In 1982, I had a few friends come visit me. We were walking along the boardwalk, and I decided that I wanted to take a quick dip in the water. I dove in, thinking it was about six feet deep.

I didn’t realize was what used to be six feet of water was now only six inches.

Bob Yant still loves the water and participates in events that let him enjoy the surf often.

On that particular day, the ocean was like a lake. There were no waves–the water just lapped calmly against the shore.

I remember right after I dove, I heard a loud thud. I somehow ended up on my back, lifelessly floating underwater. I could see blurry images of the sun and sky staring back at me through the water. I think I was in shock.

I finally tried to move, but I couldn’t. I remember my arms felt very limp like little flippers , but I think that was just a sensory feeling because I could not move any part of my body.

Thoughts were racing through my head—“I could drown. I am underwater and I cannot move.”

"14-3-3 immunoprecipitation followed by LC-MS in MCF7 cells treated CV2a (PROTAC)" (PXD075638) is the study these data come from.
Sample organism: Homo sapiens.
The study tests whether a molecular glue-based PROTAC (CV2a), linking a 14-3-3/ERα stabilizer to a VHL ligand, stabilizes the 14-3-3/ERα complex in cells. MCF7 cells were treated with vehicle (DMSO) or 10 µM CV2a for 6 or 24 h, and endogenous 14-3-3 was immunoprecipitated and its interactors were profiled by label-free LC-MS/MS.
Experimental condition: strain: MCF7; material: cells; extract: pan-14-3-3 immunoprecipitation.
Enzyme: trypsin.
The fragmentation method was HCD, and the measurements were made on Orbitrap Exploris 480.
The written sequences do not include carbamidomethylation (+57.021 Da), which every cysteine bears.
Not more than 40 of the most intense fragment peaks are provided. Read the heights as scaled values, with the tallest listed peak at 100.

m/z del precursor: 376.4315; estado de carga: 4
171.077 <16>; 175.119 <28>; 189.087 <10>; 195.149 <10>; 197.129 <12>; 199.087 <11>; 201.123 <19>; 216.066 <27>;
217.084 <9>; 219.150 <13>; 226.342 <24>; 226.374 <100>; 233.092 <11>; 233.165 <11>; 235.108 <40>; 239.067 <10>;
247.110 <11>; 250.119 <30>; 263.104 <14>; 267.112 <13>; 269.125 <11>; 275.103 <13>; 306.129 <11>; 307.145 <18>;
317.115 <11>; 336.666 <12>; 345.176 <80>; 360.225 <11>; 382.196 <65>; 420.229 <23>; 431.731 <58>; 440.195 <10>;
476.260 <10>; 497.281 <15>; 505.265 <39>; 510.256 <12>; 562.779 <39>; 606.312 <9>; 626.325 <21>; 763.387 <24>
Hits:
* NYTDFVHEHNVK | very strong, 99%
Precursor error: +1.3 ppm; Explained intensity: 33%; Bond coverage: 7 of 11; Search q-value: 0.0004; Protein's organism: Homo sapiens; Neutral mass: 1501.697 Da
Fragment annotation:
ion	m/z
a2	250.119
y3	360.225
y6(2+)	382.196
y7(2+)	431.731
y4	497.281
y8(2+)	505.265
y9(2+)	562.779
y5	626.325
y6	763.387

Cowboy Boots Appeared to save Bob’s Life

Suddenly, I heard one of my friends calling my name. I remember I saw the cowboy boots he was wearing coming straight toward me under the water. All I could think about was, “What is happening to me?”

The calm lapping of the waves had caused very shallow sandbars that were not visible. That summer, for about a 30-mile stretch of beach, more people suffered broken necks than ever before.

I couldn’t believe one of those people was me.

Video: Bob Yant Shares Why He Pursues a Cure
Bob Yant describes His Road to Recovery

I was saved from drowning, but I knew I was badly hurt. I remember lying on the beach, lifeless, when the paramedics came. They put me into an ambulance and I was rushed to the hospital. I did not feel pain, but I couldn’t feel my body, and I couldn’t move. One thing that really scared me at the hospital was when the neurologist came to see me in the emergency room and said, “You and I are going to get to know each other pretty well.”

Bob Yant has raised more than $6 million for paralysis research through his work with the Christopher & Dana Reeve Foundation.